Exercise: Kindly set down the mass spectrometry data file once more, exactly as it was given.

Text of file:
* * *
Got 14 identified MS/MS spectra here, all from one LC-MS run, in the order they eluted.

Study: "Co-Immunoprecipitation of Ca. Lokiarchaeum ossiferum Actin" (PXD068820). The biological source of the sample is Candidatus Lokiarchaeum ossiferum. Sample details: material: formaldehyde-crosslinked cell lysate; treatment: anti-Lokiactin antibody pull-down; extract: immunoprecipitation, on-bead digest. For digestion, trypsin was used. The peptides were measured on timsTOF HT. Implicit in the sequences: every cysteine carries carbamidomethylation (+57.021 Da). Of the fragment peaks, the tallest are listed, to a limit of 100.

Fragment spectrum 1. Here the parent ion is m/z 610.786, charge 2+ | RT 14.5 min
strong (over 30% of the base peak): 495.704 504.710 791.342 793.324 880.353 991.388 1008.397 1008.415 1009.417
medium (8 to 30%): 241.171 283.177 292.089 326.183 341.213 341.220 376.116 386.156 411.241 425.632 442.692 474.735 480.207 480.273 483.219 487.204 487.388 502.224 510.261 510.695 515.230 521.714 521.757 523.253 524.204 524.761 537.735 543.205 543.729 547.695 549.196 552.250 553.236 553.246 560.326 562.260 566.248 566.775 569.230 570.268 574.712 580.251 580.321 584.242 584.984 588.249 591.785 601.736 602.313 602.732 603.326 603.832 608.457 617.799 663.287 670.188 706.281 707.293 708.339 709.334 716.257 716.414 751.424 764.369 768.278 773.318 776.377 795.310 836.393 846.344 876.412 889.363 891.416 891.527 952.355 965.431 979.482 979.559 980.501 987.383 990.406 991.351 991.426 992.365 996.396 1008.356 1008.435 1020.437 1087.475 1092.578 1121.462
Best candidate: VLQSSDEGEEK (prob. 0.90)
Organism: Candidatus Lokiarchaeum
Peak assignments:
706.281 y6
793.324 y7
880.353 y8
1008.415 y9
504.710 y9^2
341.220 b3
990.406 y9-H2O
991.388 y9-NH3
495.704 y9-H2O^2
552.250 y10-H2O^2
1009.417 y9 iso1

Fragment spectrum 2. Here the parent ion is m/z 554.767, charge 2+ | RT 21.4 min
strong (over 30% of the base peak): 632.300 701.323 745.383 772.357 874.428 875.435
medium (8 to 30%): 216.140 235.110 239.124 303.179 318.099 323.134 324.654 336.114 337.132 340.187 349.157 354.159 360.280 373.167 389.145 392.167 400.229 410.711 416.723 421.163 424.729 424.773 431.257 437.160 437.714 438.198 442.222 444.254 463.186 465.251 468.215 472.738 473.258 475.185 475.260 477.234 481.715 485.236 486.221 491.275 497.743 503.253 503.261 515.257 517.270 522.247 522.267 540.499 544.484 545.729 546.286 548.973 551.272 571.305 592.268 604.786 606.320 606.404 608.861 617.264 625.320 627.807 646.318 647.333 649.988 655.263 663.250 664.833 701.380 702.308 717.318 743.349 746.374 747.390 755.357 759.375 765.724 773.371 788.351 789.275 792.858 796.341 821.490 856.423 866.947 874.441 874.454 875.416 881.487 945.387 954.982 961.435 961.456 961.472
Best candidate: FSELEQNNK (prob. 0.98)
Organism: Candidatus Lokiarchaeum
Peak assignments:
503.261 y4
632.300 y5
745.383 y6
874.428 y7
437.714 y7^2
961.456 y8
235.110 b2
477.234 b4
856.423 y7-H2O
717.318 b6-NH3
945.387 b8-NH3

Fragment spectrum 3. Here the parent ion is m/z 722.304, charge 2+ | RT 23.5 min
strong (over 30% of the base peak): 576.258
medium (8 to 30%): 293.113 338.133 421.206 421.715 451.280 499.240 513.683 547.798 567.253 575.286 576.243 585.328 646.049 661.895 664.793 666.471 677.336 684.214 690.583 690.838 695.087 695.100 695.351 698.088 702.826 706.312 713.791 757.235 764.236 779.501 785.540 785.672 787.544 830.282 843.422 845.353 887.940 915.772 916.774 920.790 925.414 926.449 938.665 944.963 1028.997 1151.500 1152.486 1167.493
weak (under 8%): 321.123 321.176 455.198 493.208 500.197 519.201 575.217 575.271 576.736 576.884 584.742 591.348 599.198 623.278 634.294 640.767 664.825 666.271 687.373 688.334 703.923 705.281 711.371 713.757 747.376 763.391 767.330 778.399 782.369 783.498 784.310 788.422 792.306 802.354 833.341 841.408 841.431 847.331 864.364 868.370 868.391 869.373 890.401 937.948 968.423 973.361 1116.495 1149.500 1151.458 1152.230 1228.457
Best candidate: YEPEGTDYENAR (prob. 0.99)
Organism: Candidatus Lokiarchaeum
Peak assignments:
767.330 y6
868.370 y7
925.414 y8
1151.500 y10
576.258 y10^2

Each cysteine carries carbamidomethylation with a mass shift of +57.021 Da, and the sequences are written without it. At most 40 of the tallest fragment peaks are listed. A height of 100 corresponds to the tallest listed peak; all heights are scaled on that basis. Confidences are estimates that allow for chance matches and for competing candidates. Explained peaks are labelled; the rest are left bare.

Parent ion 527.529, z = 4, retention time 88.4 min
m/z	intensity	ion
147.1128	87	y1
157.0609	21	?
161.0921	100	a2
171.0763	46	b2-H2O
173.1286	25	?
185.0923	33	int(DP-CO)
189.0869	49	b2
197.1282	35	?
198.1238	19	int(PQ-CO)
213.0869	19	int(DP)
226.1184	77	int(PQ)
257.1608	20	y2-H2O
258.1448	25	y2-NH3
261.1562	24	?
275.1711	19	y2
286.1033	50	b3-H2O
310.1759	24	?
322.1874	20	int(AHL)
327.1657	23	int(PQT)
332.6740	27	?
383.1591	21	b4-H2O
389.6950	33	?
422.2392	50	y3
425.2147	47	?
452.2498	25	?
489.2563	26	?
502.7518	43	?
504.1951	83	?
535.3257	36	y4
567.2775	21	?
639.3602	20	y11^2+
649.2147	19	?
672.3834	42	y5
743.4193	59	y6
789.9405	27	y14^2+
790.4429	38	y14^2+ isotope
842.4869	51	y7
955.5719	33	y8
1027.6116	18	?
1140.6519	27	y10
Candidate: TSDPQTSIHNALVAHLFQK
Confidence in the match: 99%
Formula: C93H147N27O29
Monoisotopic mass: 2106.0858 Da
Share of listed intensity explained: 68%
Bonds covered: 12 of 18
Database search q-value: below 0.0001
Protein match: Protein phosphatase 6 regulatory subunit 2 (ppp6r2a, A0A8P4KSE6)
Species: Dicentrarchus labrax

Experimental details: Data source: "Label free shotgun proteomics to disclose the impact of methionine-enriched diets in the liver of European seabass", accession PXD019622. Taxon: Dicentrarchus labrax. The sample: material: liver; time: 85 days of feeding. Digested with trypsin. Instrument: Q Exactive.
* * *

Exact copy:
Got 14 identified MS/MS spectra here, all from one LC-MS run, in the order they eluted.

Study: "Co-Immunoprecipitation of Ca. Lokiarchaeum ossiferum Actin" (PXD068820). The biological source of the sample is Candidatus Lokiarchaeum ossiferum. Sample details: material: formaldehyde-crosslinked cell lysate; treatment: anti-Lokiactin antibody pull-down; extract: immunoprecipitation, on-bead digest. For digestion, trypsin was used. The peptides were measured on timsTOF HT. Implicit in the sequences: every cysteine carries carbamidomethylation (+57.021 Da). Of the fragment peaks, the tallest are listed, to a limit of 100.

Fragment spectrum 1. Here the parent ion is m/z 610.786, charge 2+ | RT 14.5 min
strong (over 30% of the base peak): 495.704 504.710 791.342 793.324 880.353 991.388 1008.397 1008.415 1009.417
medium (8 to 30%): 241.171 283.177 292.089 326.183 341.213 341.220 376.116 386.156 411.241 425.632 442.692 474.735 480.207 480.273 483.219 487.204 487.388 502.224 510.261 510.695 515.230 521.714 521.757 523.253 524.204 524.761 537.735 543.205 543.729 547.695 549.196 552.250 553.236 553.246 560.326 562.260 566.248 566.775 569.230 570.268 574.712 580.251 580.321 584.242 584.984 588.249 591.785 601.736 602.313 602.732 603.326 603.832 608.457 617.799 663.287 670.188 706.281 707.293 708.339 709.334 716.257 716.414 751.424 764.369 768.278 773.318 776.377 795.310 836.393 846.344 876.412 889.363 891.416 891.527 952.355 965.431 979.482 979.559 980.501 987.383 990.406 991.351 991.426 992.365 996.396 1008.356 1008.435 1020.437 1087.475 1092.578 1121.462
Best candidate: VLQSSDEGEEK (prob. 0.90)
Organism: Candidatus Lokiarchaeum
Peak assignments:
706.281 y6
793.324 y7
880.353 y8
1008.415 y9
504.710 y9^2
341.220 b3
990.406 y9-H2O
991.388 y9-NH3
495.704 y9-H2O^2
552.250 y10-H2O^2
1009.417 y9 iso1

Fragment spectrum 2. Here the parent ion is m/z 554.767, charge 2+ | RT 21.4 min
strong (over 30% of the base peak): 632.300 701.323 745.383 772.357 874.428 875.435
medium (8 to 30%): 216.140 235.110 239.124 303.179 318.099 323.134 324.654 336.114 337.132 340.187 349.157 354.159 360.280 373.167 389.145 392.167 400.229 410.711 416.723 421.163 424.729 424.773 431.257 437.160 437.714 438.198 442.222 444.254 463.186 465.251 468.215 472.738 473.258 475.185 475.260 477.234 481.715 485.236 486.221 491.275 497.743 503.253 503.261 515.257 517.270 522.247 522.267 540.499 544.484 545.729 546.286 548.973 551.272 571.305 592.268 604.786 606.320 606.404 608.861 617.264 625.320 627.807 646.318 647.333 649.988 655.263 663.250 664.833 701.380 702.308 717.318 743.349 746.374 747.390 755.357 759.375 765.724 773.371 788.351 789.275 792.858 796.341 821.490 856.423 866.947 874.441 874.454 875.416 881.487 945.387 954.982 961.435 961.456 961.472
Best candidate: FSELEQNNK (prob. 0.98)
Organism: Candidatus Lokiarchaeum
Peak assignments:
503.261 y4
632.300 y5
745.383 y6
874.428 y7
437.714 y7^2
961.456 y8
235.110 b2
477.234 b4
856.423 y7-H2O
717.318 b6-NH3
945.387 b8-NH3

Fragment spectrum 3. Here the parent ion is m/z 722.304, charge 2+ | RT 23.5 min
strong (over 30% of the base peak): 576.258
medium (8 to 30%): 293.113 338.133 421.206 421.715 451.280 499.240 513.683 547.798 567.253 575.286 576.243 585.328 646.049 661.895 664.793 666.471 677.336 684.214 690.583 690.838 695.087 695.100 695.351 698.088 702.826 706.312 713.791 757.235 764.236 779.501 785.540 785.672 787.544 830.282 843.422 845.353 887.940 915.772 916.774 920.790 925.414 926.449 938.665 944.963 1028.997 1151.500 1152.486 1167.493
weak (under 8%): 321.123 321.176 455.198 493.208 500.197 519.201 575.217 575.271 576.736 576.884 584.742 591.348 599.198 623.278 634.294 640.767 664.825 666.271 687.373 688.334 703.923 705.281 711.371 713.757 747.376 763.391 767.330 778.399 782.369 783.498 784.310 788.422 792.306 802.354 833.341 841.408 841.431 847.331 864.364 868.370 868.391 869.373 890.401 937.948 968.423 973.361 1116.495 1149.500 1151.458 1152.230 1228.457
Best candidate: YEPEGTDYENAR (prob. 0.99)
Organism: Candidatus Lokiarchaeum
Peak assignments:
767.330 y6
868.370 y7
925.414 y8
1151.500 y10
576.258 y10^2

Each cysteine carries carbamidomethylation with a mass shift of +57.021 Da, and the sequences are written without it. At most 40 of the tallest fragment peaks are listed. A height of 100 corresponds to the tallest listed peak; all heights are scaled on that basis. Confidences are estimates that allow for chance matches and for competing candidates. Explained peaks are labelled; the rest are left bare.

Parent ion 527.529, z = 4, retention time 88.4 min
m/z	intensity	ion
147.1128	87	y1
157.0609	21	?
161.0921	100	a2
171.0763	46	b2-H2O
173.1286	25	?
185.0923	33	int(DP-CO)
189.0869	49	b2
197.1282	35	?
198.1238	19	int(PQ-CO)
213.0869	19	int(DP)
226.1184	77	int(PQ)
257.1608	20	y2-H2O
258.1448	25	y2-NH3
261.1562	24	?
275.1711	19	y2
286.1033	50	b3-H2O
310.1759	24	?
322.1874	20	int(AHL)
327.1657	23	int(PQT)
332.6740	27	?
383.1591	21	b4-H2O
389.6950	33	?
422.2392	50	y3
425.2147	47	?
452.2498	25	?
489.2563	26	?
502.7518	43	?
504.1951	83	?
535.3257	36	y4
567.2775	21	?
639.3602	20	y11^2+
649.2147	19	?
672.3834	42	y5
743.4193	59	y6
789.9405	27	y14^2+
790.4429	38	y14^2+ isotope
842.4869	51	y7
955.5719	33	y8
1027.6116	18	?
1140.6519	27	y10
Candidate: TSDPQTSIHNALVAHLFQK
Confidence in the match: 99%
Formula: C93H147N27O29
Monoisotopic mass: 2106.0858 Da
Share of listed intensity explained: 68%
Bonds covered: 12 of 18
Database search q-value: below 0.0001
Protein match: Protein phosphatase 6 regulatory subunit 2 (ppp6r2a, A0A8P4KSE6)
Species: Dicentrarchus labrax

Experimental details: Data source: "Label free shotgun proteomics to disclose the impact of methionine-enriched diets in the liver of European seabass", accession PXD019622. Taxon: Dicentrarchus labrax. The sample: material: liver; time: 85 days of feeding. Digested with trypsin. Instrument: Q Exactive.